As recently as the 1980s, scientists thought that babies barely process pain. But over the past decade neuroscientists have confirmed that infants indeed feel pain, and that they may be even more sensitive than adults. One problem with studying pain management in babies, however, is that they cannot tell us whether the interventions are working.
Now, thanks to a new brain-scanning technique, that may be about to change. Researchers have begun mapping pain in infant brains, and suspect that soon they’ll be able to use electroencephalographs (EEGs) to determine whether babies are in pain. “We characterized a ‘template’ of this pain-related brain activity, then looked at how the pain-related brain activity changed if local anesthetic was applied,” Dr. Caroline Hartley, a postdoc at Oxford University’s Department of Pediatrics, explained to Fatherly.
Hartley and her team used EEG technology to track the brain patterns of 18 healthy, full-term infants who were exposed to painful stimuli—a heel prick procedure routinely used to obtain infant blood samples, for instance—and painless stimuli, such as flashing lights. The researchers found that painful procedures produced large, identical EEG responses in 12 out of 18 babies. This was true even in absence of grimacing, the classic measurement of infant discomfort. Painless procedures elicited no such effect.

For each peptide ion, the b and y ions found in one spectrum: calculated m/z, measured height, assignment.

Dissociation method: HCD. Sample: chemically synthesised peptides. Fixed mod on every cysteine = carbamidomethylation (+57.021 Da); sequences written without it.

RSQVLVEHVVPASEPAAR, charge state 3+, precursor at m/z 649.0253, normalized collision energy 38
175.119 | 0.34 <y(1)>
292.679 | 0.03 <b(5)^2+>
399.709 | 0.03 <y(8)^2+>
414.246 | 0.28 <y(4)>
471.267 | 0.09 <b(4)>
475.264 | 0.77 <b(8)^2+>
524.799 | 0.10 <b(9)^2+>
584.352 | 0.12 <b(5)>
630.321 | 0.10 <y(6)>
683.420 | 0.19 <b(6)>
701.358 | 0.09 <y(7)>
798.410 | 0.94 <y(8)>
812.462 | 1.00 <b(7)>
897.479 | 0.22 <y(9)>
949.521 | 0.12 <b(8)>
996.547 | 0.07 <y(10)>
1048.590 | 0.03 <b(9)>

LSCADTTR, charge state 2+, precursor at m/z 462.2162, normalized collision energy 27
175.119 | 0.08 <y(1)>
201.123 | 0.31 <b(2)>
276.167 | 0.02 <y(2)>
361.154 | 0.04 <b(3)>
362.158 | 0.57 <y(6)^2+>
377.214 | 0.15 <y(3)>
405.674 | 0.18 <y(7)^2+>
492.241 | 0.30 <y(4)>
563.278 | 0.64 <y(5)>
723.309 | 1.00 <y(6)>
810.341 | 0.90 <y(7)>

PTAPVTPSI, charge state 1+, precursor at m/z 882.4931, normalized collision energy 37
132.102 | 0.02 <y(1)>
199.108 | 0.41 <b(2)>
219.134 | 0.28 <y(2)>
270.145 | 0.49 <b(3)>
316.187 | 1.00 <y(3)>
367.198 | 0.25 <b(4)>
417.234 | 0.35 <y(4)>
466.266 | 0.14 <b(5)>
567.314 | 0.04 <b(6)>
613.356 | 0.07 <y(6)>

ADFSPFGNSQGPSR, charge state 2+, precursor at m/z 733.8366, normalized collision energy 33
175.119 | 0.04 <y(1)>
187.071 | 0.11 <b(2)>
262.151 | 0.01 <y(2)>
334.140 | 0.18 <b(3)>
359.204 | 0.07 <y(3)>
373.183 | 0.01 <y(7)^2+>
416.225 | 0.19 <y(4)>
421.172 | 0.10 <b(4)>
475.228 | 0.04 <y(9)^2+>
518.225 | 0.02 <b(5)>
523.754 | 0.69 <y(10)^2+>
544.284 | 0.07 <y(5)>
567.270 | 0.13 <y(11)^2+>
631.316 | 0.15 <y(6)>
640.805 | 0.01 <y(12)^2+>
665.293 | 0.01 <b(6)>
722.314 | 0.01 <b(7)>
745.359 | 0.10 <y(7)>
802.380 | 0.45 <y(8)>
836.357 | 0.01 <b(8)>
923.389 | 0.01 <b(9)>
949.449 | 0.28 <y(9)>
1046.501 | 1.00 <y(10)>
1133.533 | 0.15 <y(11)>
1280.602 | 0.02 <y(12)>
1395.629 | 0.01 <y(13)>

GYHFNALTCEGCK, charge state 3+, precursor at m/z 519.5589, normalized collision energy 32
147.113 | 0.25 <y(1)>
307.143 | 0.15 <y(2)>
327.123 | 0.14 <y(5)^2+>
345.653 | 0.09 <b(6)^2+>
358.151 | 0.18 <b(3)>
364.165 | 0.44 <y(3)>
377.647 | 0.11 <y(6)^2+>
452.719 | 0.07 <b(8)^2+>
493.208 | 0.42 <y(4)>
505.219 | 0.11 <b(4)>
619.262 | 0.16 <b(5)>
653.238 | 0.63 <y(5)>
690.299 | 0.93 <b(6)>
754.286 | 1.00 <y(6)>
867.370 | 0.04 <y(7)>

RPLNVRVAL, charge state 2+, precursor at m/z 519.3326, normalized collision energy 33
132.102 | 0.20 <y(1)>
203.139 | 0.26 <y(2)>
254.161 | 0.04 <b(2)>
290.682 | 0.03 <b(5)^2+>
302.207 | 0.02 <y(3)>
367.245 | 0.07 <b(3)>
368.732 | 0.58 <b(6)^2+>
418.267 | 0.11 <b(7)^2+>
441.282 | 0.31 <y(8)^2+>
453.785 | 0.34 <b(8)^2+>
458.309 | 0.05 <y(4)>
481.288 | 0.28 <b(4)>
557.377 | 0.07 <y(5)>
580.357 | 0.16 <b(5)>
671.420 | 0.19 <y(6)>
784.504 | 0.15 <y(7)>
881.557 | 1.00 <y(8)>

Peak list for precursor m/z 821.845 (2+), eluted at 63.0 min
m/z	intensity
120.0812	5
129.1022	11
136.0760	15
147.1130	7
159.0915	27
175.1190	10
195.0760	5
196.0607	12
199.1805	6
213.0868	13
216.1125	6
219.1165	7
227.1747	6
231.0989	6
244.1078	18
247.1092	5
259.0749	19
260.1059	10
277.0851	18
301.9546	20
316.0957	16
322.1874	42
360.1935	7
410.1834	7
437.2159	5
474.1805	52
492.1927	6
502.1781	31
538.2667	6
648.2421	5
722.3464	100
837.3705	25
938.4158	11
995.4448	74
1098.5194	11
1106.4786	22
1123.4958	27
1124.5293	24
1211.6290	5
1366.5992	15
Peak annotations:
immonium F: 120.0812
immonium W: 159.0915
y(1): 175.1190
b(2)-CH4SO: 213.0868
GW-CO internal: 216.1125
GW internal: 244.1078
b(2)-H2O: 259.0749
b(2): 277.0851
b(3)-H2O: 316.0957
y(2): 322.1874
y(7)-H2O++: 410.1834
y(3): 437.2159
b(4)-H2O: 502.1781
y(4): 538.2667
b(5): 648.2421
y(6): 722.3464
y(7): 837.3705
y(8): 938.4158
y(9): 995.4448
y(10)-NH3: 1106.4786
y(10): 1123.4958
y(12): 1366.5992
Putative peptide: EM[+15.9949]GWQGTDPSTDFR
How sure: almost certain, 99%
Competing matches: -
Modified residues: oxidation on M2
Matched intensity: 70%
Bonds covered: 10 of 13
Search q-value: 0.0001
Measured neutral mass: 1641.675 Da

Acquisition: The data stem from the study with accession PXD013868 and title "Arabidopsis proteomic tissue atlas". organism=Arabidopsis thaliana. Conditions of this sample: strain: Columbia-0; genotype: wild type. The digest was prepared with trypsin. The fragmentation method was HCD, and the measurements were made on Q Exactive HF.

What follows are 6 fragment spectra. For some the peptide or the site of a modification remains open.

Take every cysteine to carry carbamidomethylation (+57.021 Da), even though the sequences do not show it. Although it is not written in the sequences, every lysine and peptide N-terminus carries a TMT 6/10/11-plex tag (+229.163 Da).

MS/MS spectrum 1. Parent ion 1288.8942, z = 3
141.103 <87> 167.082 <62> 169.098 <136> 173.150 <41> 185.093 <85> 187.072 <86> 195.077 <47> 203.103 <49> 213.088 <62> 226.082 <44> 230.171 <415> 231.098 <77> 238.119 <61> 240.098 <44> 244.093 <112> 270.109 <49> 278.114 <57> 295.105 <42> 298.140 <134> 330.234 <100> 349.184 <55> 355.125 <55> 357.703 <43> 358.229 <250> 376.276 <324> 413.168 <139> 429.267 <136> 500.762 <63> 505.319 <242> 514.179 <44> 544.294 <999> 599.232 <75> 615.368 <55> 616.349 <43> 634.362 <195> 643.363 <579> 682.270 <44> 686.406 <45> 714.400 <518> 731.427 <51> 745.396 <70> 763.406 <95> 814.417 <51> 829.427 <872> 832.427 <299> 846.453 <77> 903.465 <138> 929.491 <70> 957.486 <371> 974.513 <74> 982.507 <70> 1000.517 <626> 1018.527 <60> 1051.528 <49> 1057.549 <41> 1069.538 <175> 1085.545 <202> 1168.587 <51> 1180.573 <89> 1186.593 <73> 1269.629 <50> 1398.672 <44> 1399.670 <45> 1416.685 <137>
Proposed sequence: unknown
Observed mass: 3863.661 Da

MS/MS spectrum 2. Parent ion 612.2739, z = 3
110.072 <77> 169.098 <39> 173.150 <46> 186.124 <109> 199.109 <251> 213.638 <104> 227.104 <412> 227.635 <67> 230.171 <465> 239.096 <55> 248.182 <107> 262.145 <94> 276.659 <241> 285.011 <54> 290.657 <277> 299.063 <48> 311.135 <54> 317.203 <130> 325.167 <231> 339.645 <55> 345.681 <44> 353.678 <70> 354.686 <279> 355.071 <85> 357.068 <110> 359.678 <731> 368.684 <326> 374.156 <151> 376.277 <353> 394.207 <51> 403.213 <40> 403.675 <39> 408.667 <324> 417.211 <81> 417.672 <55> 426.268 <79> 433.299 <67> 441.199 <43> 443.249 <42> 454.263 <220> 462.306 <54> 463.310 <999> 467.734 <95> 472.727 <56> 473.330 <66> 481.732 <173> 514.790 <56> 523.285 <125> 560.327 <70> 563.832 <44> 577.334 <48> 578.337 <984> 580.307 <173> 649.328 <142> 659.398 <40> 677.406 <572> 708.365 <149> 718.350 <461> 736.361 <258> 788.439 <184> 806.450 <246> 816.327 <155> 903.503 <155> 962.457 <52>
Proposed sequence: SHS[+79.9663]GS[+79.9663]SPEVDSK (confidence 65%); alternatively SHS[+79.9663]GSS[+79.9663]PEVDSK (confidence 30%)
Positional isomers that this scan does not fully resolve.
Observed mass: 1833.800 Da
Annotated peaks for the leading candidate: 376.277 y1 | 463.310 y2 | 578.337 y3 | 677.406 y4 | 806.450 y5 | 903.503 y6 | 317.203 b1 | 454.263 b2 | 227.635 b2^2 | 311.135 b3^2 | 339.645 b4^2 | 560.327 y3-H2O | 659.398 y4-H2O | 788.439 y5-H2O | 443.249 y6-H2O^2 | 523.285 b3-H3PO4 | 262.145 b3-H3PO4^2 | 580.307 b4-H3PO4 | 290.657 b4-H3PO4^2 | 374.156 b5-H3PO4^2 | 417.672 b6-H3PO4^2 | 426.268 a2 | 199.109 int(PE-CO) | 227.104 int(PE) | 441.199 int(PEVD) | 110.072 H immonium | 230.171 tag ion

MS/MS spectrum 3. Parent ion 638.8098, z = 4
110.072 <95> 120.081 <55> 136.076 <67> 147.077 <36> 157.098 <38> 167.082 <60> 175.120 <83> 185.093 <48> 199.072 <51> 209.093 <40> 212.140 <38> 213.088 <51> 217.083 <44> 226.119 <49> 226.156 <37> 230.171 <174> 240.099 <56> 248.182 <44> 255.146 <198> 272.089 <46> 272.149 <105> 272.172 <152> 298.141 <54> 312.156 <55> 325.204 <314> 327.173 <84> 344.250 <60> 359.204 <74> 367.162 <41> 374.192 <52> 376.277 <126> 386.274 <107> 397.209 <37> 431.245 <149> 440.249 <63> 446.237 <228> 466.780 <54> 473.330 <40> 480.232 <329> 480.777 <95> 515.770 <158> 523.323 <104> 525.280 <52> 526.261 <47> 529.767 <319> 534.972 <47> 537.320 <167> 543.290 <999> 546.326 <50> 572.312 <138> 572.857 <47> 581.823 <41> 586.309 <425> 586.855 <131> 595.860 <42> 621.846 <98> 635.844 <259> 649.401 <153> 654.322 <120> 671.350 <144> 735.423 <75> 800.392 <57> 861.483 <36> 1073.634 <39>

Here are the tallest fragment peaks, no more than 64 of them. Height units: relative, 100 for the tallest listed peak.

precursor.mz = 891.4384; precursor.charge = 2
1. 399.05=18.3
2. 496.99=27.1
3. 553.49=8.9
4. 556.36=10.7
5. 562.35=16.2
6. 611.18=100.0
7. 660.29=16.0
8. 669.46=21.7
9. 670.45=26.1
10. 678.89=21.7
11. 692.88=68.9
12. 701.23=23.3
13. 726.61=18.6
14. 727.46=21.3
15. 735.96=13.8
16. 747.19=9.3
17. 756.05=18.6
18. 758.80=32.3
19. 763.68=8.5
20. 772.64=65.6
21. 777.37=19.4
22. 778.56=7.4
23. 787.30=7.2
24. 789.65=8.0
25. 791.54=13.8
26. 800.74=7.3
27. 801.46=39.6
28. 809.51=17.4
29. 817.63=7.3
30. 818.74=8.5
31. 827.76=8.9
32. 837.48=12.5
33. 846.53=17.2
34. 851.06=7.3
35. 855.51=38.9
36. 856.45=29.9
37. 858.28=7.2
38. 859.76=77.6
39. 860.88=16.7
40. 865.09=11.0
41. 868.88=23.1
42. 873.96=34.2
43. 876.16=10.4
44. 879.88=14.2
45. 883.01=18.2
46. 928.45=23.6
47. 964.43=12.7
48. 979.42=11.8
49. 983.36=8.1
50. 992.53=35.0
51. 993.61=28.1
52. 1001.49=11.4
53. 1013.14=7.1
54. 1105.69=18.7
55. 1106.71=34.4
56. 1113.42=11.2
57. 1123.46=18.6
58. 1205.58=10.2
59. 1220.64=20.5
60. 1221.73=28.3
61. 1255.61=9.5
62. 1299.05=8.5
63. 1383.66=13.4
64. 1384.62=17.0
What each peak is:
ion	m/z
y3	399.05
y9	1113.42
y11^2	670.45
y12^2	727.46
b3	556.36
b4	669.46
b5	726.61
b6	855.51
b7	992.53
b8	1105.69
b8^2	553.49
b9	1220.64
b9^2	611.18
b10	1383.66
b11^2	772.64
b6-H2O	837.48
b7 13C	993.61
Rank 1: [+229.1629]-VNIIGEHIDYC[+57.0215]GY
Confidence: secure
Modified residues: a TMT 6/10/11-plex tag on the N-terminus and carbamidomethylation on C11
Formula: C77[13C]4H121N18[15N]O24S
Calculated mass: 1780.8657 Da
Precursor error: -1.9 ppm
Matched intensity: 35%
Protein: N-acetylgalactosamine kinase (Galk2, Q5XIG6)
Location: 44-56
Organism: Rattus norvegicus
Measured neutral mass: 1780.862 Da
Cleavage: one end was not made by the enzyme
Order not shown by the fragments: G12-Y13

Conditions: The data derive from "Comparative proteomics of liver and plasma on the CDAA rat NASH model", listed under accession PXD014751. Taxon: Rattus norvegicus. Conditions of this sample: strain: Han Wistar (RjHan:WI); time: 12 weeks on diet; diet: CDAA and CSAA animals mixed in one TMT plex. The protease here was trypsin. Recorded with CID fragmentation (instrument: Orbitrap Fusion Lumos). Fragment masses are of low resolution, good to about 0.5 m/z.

When Hartley and colleagues repeated the experiment, this time after giving infants an analgesic numbing cream, they found that “the pain-related brain activity was significantly reduced by local anesthetic,” Hartley says. This suggests that this neurologic template could help test how well anesthetics work on babies.
There are a few caveats. First, the study still needs to be replicated with a large sample—18 babies is far too few to draw meaningful conclusions. Hartley also noted that the method is not yet sensitive enough to determine whether an individual infant is in pain.
Instead, Hartley says, the template should be used to help researchers discover how large groups of infants respond to different interventions. Dr. Rebeccah Slater, also a coauthor on the study, is currently using it in the Procedural Pain in Premature Infants (Poppi) trial, to test if morphine works for babies during invasive medical procedures.
“We also plan to use this measure to investigate whether gently stroking a baby before a procedure, like a blood test, will reduce the pain-related brain activity,” Hartley says.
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